Influenza vaccination and mortality benefits: new insights, new opportunities

Lone Simonsen*, Cecile Viboud, Robert J Taylor, Mark Miller, Lisa Jackson

*Corresponding author for this work

Research output: Contribution to journalJournal articleResearchpeer-review


Influenza vaccination control strategies in most countries rely on vaccination of seniors and other high risk groups. Although placebo-controlled randomized trials show influenza vaccine is effective in younger age groups, few seniors >70 years were studied even though they suffer >90% of influenza-related deaths. Excess mortality studies could not confirm a national decline in influenza-related mortality while vaccine coverage quadrupled. Cohort studies have consistently reported that vaccination reduces all-cause winter mortality by approximately 50%, an astonishing claim given only approximately 5% of all winter deaths are attributable to influenza. This VE overestimation has now been attributed to profound confounding frailty selection bias. A way forward includes a new generation of unbiased studies with laboratory endpoints, and requires an agreement that the evidence base was flawed. The latter may clear the way for more immunogenic vaccines for seniors and exploration of other influenza control strategies.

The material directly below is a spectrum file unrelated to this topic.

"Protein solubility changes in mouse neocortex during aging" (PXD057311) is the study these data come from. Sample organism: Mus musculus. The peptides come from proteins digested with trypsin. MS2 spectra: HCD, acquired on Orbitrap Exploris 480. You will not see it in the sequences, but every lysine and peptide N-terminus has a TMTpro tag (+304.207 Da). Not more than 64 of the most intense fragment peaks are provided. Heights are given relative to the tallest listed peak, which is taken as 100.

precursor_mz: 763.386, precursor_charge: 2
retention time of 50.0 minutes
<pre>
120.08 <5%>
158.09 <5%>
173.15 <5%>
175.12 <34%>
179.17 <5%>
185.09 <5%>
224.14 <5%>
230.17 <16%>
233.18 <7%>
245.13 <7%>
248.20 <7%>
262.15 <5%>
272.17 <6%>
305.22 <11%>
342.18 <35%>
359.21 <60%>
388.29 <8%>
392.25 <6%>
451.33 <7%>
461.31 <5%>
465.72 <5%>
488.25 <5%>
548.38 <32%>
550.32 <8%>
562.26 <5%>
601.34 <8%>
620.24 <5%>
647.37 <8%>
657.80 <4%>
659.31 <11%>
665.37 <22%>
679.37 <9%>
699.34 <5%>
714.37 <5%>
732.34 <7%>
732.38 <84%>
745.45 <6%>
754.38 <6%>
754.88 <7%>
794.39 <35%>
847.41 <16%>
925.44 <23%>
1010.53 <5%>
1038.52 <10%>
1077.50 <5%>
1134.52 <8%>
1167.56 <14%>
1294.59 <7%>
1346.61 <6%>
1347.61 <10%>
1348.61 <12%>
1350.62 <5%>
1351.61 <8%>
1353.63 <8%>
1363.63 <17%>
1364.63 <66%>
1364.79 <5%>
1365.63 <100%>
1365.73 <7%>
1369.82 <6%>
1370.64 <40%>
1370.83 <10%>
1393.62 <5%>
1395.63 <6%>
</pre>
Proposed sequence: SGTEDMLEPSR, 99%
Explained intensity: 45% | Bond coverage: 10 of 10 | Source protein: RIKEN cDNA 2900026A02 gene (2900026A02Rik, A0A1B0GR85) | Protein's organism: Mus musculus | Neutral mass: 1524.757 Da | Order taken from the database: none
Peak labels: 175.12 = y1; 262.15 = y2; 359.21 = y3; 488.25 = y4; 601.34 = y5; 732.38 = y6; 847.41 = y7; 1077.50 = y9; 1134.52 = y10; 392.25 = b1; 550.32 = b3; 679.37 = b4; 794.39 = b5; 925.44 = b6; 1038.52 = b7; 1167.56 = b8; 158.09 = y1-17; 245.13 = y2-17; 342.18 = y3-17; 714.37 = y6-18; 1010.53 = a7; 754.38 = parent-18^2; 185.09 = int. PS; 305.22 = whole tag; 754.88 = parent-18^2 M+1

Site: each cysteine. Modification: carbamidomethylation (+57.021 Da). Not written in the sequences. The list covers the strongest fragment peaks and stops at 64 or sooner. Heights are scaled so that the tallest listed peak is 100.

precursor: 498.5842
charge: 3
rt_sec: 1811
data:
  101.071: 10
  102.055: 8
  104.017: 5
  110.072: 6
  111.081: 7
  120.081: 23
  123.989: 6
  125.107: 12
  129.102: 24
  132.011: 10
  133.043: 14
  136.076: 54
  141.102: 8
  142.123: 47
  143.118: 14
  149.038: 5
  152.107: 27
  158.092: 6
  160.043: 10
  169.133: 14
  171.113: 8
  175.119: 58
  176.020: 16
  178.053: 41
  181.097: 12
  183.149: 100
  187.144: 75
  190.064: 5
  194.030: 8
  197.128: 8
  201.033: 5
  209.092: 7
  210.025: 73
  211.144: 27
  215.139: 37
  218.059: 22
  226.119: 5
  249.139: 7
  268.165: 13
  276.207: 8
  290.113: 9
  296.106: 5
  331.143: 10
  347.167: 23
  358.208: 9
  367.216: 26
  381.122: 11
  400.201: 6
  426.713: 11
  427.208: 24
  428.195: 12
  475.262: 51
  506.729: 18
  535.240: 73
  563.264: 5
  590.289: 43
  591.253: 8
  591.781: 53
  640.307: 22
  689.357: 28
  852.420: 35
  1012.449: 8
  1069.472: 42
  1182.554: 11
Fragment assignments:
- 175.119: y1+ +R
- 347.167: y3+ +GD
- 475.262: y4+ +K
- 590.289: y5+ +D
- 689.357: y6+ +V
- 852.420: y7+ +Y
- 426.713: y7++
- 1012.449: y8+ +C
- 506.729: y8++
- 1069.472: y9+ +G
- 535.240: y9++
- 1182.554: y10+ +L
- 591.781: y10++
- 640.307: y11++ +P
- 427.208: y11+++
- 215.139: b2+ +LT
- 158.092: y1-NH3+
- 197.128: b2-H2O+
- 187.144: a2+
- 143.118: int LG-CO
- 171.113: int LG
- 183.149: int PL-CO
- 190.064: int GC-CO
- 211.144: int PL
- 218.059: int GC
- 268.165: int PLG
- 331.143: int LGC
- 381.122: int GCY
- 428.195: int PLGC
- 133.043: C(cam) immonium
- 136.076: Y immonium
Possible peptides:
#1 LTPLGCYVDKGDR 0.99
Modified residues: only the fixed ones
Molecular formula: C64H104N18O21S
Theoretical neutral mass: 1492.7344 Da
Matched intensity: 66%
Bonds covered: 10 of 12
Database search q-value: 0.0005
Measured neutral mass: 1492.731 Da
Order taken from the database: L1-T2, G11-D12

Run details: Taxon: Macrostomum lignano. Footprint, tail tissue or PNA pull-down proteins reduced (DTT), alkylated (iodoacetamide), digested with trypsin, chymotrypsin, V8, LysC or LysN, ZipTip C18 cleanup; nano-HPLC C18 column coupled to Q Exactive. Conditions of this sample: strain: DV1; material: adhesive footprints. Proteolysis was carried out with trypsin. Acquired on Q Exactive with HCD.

Original languageEnglish
Issue number45
Pages (from-to)6300-6304
Publication statusPublished - 2009
Externally publishedYes


  • Influenza
  • Vaccine effectiveness
  • Seniors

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